I added a bunch of new features, and finally got around to writing an update:
Voice recognition moved from SAPI to Amazon Echo. This was done with a Chrome extension that attaches to the Echo management page's WebSockets connection and forwards all relevant commands on to the home automation server. The code for that should be up on Github soon. The only drawback of this is that the voice says "I didn't understand that" as the lights are turning off. It does require an instance of Chrome that is constantly running, but that's fine to have on the server.
Echo is easily the best voice recognition platform I've ever seen. It's reliable at 20 ft (assuming you don't put it on top of something that's vibrating), and really quick. Much better than SAPI, which makes a lot of sense given the age difference and compute power being thrown at the problem.
I also mounted old Androids to two of the walls in the apartment, which allows easier control with the app. Between Pebble and Echo though, I'm using them less and less. I think that, with another Echo, the voice commands could replace the rest of the interface except for relatively rare circumstances.
Finally, I've started work on a device that will tell me if there's laundry waiting in the washer (I often forget and have to re-run the load a few times to get rid of the smell). I'm using some off-the-shelf magnetic door sensors hooked up to a spark core, but I'm running into trouble interpreting the alarm audio. I'll have more info on how do do that once my new scope probes come in. The code is more or less done though, so once that's fixed I should start getting push notifications on my phone (maybe even played through the Echo).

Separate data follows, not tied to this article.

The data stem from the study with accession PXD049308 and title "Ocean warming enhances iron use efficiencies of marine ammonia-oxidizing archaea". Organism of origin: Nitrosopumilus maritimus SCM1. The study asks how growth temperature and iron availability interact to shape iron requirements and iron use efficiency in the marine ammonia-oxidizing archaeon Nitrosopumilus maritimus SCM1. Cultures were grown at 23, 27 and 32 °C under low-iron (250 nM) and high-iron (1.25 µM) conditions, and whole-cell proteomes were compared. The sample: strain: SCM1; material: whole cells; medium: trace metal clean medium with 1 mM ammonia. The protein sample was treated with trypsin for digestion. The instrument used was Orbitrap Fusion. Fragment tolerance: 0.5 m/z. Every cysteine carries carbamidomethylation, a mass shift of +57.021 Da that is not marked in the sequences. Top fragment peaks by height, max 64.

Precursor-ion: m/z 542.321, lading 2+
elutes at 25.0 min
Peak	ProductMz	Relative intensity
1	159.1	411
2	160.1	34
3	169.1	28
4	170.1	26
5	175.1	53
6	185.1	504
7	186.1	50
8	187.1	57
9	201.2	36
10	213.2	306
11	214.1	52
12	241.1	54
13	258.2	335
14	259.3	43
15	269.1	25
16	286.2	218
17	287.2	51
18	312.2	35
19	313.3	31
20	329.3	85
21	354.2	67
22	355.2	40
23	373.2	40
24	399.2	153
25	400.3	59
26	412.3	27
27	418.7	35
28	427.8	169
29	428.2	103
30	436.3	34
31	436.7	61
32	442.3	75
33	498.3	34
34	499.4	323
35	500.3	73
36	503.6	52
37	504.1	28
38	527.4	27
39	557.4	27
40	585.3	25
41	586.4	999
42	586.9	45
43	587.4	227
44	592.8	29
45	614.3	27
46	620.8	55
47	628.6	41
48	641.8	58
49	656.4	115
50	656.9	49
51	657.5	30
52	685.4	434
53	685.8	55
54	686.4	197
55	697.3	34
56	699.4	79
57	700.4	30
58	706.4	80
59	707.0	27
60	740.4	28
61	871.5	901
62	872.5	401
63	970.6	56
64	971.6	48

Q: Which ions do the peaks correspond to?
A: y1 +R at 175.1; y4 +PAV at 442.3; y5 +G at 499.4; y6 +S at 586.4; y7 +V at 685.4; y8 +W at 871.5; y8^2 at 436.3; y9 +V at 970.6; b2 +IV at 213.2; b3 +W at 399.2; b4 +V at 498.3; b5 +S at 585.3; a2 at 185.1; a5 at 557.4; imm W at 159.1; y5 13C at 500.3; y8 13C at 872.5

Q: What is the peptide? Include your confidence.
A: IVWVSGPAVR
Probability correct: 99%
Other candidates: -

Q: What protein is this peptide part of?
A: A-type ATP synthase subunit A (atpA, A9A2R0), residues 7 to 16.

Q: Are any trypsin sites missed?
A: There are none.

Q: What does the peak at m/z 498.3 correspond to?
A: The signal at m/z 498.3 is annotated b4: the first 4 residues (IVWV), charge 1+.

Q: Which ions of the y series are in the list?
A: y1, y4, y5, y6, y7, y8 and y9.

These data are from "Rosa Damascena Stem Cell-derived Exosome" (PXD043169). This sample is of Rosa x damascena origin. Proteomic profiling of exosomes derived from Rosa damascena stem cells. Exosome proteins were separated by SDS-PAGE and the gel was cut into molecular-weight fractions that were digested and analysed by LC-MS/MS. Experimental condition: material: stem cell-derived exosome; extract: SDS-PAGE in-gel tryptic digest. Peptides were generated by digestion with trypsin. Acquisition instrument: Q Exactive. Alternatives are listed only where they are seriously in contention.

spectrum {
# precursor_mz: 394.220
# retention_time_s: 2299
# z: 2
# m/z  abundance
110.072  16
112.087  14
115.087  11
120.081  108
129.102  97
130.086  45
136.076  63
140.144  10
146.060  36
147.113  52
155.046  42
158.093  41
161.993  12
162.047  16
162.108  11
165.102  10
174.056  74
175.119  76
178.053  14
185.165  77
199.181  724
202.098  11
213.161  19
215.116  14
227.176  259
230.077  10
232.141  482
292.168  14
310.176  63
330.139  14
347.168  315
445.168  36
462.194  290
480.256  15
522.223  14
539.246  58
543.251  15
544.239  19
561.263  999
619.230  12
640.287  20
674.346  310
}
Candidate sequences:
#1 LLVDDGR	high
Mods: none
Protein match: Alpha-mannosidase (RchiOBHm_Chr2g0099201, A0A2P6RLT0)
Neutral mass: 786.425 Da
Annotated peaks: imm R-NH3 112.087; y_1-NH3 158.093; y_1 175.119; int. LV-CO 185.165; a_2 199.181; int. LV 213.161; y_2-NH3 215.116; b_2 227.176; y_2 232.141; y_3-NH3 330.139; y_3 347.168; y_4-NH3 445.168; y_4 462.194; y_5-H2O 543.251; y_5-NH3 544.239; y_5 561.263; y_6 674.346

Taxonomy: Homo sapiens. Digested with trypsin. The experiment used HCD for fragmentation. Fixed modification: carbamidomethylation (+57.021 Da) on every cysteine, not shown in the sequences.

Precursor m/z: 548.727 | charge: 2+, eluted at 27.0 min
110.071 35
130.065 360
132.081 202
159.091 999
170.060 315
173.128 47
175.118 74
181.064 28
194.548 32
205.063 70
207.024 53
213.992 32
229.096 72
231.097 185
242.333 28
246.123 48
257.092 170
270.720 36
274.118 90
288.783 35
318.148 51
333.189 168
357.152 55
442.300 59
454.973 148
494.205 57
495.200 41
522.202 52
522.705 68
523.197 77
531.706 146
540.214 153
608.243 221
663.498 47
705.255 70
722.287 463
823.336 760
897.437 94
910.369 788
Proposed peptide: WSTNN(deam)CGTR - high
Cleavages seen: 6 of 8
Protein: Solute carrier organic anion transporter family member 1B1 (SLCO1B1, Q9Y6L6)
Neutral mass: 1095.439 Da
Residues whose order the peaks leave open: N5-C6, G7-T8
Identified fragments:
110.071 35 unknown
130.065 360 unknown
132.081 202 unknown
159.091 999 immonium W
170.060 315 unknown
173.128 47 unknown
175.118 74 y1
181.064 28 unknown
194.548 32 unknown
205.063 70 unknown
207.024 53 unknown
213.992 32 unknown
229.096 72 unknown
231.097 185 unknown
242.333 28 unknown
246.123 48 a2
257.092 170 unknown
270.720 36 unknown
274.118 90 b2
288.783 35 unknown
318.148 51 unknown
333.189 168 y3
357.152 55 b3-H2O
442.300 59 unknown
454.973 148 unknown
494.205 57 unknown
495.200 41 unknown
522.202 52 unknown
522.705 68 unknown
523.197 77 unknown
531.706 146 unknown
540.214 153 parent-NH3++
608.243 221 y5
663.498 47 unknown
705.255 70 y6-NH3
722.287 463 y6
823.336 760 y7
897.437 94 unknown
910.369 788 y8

As a bonus, I added Pebble integration with the Pebble Tasker app. This is pretty straightforward, it just has tasks set up to CURL the relevant API endpoints mapped to the Pebble's buttons. I plan to link my old Pebble (with the infamous screen sync problem) to one of the panels in the apartment to get a non-backlit control surface for the bedroom, but I haven't gotten around to that yet. The goal with that is to replace the hard buttons with touch switches built into the bedside table.
All in all, the system is becoming much more usable, and I'm starting to think about ways of integrating sensors into the mix. Currently, everything is driven off of user input, but that's obviously not ideal.